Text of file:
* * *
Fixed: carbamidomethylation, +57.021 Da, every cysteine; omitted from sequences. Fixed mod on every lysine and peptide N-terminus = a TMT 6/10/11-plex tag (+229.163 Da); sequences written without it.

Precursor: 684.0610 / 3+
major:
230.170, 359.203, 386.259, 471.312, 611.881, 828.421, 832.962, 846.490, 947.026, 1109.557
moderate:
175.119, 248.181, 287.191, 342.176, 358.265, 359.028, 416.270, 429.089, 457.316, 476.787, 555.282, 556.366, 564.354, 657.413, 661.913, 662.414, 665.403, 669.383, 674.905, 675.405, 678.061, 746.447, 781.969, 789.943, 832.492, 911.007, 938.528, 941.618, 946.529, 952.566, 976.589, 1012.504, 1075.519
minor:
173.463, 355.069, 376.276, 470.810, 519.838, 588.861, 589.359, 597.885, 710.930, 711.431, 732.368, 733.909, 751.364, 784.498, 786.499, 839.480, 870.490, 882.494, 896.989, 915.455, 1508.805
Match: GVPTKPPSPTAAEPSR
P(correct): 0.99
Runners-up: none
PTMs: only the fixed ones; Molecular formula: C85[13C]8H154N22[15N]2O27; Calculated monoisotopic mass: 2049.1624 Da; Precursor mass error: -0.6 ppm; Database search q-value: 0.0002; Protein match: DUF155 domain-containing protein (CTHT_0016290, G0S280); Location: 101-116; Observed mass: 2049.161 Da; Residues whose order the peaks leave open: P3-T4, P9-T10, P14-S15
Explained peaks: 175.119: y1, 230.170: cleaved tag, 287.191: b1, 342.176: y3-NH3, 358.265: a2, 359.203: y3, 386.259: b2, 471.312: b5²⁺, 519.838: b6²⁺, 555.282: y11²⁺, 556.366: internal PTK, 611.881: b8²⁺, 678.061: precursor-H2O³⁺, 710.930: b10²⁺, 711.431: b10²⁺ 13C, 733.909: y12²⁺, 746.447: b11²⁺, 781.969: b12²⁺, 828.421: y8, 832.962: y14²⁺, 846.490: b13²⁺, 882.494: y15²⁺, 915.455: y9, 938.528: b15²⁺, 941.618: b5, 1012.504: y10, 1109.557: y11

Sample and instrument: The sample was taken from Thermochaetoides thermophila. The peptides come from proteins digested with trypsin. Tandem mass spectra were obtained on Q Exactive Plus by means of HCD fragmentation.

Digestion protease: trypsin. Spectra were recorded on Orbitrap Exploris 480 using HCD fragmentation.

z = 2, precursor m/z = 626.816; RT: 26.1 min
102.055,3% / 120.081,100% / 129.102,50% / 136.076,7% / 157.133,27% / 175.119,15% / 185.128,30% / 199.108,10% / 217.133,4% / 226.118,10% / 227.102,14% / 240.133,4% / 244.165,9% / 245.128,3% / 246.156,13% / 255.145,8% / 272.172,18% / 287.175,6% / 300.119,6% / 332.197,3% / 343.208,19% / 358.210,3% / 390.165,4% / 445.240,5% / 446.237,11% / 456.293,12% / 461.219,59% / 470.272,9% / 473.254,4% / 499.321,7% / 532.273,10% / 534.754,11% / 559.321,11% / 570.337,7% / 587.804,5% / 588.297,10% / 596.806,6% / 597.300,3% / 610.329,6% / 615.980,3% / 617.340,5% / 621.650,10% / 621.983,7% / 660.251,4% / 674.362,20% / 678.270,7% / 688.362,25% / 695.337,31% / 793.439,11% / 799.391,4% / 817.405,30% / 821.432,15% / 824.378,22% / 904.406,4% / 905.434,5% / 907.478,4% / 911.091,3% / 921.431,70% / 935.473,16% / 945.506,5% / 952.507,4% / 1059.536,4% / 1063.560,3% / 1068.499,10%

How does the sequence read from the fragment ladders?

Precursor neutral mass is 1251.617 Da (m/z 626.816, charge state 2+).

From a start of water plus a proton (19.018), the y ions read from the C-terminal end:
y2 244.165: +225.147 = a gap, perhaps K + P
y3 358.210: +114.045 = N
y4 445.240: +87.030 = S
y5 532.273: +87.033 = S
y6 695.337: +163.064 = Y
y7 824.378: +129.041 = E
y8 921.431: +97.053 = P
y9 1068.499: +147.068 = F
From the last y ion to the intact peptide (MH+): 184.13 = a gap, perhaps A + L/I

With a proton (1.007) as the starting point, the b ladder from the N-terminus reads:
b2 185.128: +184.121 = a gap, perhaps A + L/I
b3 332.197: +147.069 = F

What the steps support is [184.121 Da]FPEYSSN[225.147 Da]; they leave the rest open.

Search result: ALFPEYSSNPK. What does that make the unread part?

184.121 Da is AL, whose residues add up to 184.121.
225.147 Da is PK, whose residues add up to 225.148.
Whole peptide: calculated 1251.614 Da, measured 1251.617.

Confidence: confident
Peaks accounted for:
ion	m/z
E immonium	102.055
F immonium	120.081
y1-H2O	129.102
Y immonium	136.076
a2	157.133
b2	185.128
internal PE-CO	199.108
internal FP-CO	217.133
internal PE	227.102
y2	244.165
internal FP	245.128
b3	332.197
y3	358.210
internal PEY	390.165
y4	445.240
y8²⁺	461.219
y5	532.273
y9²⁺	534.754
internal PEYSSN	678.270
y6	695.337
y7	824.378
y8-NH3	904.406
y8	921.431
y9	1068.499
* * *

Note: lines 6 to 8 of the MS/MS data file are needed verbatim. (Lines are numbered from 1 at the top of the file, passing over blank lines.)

175.119, 248.181, 287.191, 342.176, 358.265, 359.028, 416.270, 429.089, 457.316, 476.787, 555.282, 556.366, 564.354, 657.413, 661.913, 662.414, 665.403, 669.383, 674.905, 675.405, 678.061, 746.447, 781.969, 789.943, 832.492, 911.007, 938.528, 941.618, 946.529, 952.566, 976.589, 1012.504, 1075.519
minor:
173.463, 355.069, 376.276, 470.810, 519.838, 588.861, 589.359, 597.885, 710.930, 711.431, 732.368, 733.909, 751.364, 784.498, 786.499, 839.480, 870.490, 882.494, 896.989, 915.455, 1508.805